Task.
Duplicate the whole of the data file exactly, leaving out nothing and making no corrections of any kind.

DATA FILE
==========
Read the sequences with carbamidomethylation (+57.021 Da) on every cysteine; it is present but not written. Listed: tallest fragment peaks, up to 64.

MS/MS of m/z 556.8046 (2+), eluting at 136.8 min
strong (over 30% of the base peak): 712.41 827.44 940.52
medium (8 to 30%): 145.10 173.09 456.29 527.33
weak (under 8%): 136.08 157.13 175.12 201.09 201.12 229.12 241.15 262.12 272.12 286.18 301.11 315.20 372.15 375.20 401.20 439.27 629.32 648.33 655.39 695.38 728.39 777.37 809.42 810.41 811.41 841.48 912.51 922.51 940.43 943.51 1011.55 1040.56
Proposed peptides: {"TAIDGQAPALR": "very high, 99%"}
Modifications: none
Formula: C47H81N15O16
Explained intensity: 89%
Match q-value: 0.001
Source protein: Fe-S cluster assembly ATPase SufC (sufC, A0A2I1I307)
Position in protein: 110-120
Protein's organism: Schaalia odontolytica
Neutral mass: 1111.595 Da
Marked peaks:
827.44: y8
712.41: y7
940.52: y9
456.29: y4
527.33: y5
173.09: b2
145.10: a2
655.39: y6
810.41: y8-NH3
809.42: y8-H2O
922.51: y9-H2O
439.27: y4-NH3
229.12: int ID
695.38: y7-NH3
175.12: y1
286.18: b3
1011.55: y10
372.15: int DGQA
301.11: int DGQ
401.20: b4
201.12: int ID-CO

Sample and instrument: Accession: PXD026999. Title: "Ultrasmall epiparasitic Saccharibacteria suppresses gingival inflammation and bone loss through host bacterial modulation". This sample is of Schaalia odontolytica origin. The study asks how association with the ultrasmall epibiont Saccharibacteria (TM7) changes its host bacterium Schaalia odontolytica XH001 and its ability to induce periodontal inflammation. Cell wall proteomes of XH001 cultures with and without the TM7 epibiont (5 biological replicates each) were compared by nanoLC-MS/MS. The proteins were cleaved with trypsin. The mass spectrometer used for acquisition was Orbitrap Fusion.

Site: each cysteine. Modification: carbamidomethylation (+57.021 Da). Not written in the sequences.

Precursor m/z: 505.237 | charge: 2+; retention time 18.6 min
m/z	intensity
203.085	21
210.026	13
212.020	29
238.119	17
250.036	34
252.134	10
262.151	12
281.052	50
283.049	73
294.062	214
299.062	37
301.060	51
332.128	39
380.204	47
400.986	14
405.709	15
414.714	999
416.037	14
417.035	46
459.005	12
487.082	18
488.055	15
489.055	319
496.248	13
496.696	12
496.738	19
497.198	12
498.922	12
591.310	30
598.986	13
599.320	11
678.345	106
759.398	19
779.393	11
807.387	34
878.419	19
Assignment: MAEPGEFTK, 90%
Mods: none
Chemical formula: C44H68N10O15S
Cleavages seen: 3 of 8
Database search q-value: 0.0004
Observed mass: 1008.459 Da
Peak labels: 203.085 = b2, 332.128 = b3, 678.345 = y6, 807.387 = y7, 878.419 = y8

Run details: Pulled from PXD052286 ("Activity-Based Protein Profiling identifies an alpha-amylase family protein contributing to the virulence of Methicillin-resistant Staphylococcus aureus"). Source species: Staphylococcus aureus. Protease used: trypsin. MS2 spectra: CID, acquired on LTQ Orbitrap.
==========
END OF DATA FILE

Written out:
Read the sequences with carbamidomethylation (+57.021 Da) on every cysteine; it is present but not written. Listed: tallest fragment peaks, up to 64.

MS/MS of m/z 556.8046 (2+), eluting at 136.8 min
strong (over 30% of the base peak): 712.41 827.44 940.52
medium (8 to 30%): 145.10 173.09 456.29 527.33
weak (under 8%): 136.08 157.13 175.12 201.09 201.12 229.12 241.15 262.12 272.12 286.18 301.11 315.20 372.15 375.20 401.20 439.27 629.32 648.33 655.39 695.38 728.39 777.37 809.42 810.41 811.41 841.48 912.51 922.51 940.43 943.51 1011.55 1040.56
Proposed peptides: {"TAIDGQAPALR": "very high, 99%"}
Modifications: none
Formula: C47H81N15O16
Explained intensity: 89%
Match q-value: 0.001
Source protein: Fe-S cluster assembly ATPase SufC (sufC, A0A2I1I307)
Position in protein: 110-120
Protein's organism: Schaalia odontolytica
Neutral mass: 1111.595 Da
Marked peaks:
827.44: y8
712.41: y7
940.52: y9
456.29: y4
527.33: y5
173.09: b2
145.10: a2
655.39: y6
810.41: y8-NH3
809.42: y8-H2O
922.51: y9-H2O
439.27: y4-NH3
229.12: int ID
695.38: y7-NH3
175.12: y1
286.18: b3
1011.55: y10
372.15: int DGQA
301.11: int DGQ
401.20: b4
201.12: int ID-CO

Sample and instrument: Accession: PXD026999. Title: "Ultrasmall epiparasitic Saccharibacteria suppresses gingival inflammation and bone loss through host bacterial modulation". This sample is of Schaalia odontolytica origin. The study asks how association with the ultrasmall epibiont Saccharibacteria (TM7) changes its host bacterium Schaalia odontolytica XH001 and its ability to induce periodontal inflammation. Cell wall proteomes of XH001 cultures with and without the TM7 epibiont (5 biological replicates each) were compared by nanoLC-MS/MS. The proteins were cleaved with trypsin. The mass spectrometer used for acquisition was Orbitrap Fusion.

Site: each cysteine. Modification: carbamidomethylation (+57.021 Da). Not written in the sequences.

Precursor m/z: 505.237 | charge: 2+; retention time 18.6 min
m/z	intensity
203.085	21
210.026	13
212.020	29
238.119	17
250.036	34
252.134	10
262.151	12
281.052	50
283.049	73
294.062	214
299.062	37
301.060	51
332.128	39
380.204	47
400.986	14
405.709	15
414.714	999
416.037	14
417.035	46
459.005	12
487.082	18
488.055	15
489.055	319
496.248	13
496.696	12
496.738	19
497.198	12
498.922	12
591.310	30
598.986	13
599.320	11
678.345	106
759.398	19
779.393	11
807.387	34
878.419	19
Assignment: MAEPGEFTK, 90%
Mods: none
Chemical formula: C44H68N10O15S
Cleavages seen: 3 of 8
Database search q-value: 0.0004
Observed mass: 1008.459 Da
Peak labels: 203.085 = b2, 332.128 = b3, 678.345 = y6, 807.387 = y7, 878.419 = y8

Run details: Pulled from PXD052286 ("Activity-Based Protein Profiling identifies an alpha-amylase family protein contributing to the virulence of Methicillin-resistant Staphylococcus aureus"). Source species: Staphylococcus aureus. Protease used: trypsin. MS2 spectra: CID, acquired on LTQ Orbitrap.